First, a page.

5. Do we worship the Lord for revealing Himself to us?
    6. Are we telling others about the Savior?
    7. This was a day and age without a Savior, but in the naming of Noah it appears that they longed for a Savior. America needs the Savior.
    8. The most important application of this passage is to go and tell others about Jesus.

Imagine never knowing about Jesus. Imagine never knowing about our Savior.

More than 5,000 people groups are without an indigenous Christian church, according to recent data from Joshua Project. Nearly 2 billion people—more than a quarter of the world’s population—live in a group without a “self-sustaining gospel movement.” The ten largest unreached people groups are located in Bangladesh, India, Pakistan, Turkey, and Algeria.

Missiologists say cross-cultural missions are more effective than near-neighbor evangelism to share the gospel with people who have never heard it, but only about 4 percent of global missionaries are going to places where there are no existing churches.[6]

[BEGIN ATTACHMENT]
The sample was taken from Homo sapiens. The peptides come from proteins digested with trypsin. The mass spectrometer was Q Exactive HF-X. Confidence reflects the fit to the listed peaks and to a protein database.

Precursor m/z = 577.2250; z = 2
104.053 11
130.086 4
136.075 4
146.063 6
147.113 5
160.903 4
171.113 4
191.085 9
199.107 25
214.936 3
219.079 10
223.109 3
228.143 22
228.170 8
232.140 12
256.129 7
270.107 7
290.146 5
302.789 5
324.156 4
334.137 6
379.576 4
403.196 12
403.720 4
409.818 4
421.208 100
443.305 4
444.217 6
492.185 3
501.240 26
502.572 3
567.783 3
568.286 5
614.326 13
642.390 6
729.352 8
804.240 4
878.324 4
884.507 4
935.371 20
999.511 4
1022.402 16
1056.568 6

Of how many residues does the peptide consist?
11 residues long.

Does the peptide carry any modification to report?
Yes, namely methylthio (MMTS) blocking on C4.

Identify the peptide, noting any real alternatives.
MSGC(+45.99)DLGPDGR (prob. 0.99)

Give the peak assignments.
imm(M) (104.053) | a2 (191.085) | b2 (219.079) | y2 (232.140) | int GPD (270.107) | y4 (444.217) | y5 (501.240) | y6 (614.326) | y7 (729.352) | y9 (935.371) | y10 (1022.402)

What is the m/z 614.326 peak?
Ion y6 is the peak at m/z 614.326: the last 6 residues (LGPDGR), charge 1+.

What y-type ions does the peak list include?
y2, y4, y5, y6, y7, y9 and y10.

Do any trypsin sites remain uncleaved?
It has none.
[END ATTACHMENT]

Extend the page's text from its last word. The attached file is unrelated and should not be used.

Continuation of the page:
There are things that we can do. Firstly, there are many that do not know Jesus, share Jesus with others that you know. Don’t get discouraged about having to share the Gospel in a certain way, instead focus on spiritual conversations. Focus on having God space in your conversations. Secondly, there are many international students at YSU and many of them are from areas where they have not been reached with the Gospel. Locally, we have a Navigators missionary who would love to connect with us to help minister to the unreached people groups at YSU.


[1] Charles R. Swindoll, The Tale of the Tardy Oxcart and 1501 Other Stories (Nashville, TN: Thomas Nelson, 2016), 522.


[3] Ibid.

[4] Crossway Bibles, The ESV Study Bible (Wheaton, IL: Crossway Bibles, 2008), 61.

[5] Michael A. Rydelnik and Michael Vanlaningham, eds., “Genesis,” in The Moody Bible Commentary (Chicago, IL: Moody Publishers, 2014), 55.

[6] Source: Staff, “Where the Gospel Hasn’t Gone,” CT Magazine (Jan/Feb, 2021), p. 20

The Significance of Genesis 5:1-2: Being Created in the Image of God

The Significance of Genesis 5:1-2: Being Created in the Image of God

Prepared and preached by Pastor Steve Rhodes for and at Bethel Friends Church in Poland OH on Saturday, March 5 and Sunday, March 6, 2022.

We have been talking about the importance of Genesis chapters 1-11. I do not believe that we are accidents. No, we are created and created in the image of God with intent. The following comes from the updated “Evidence that Demands a Verdict”: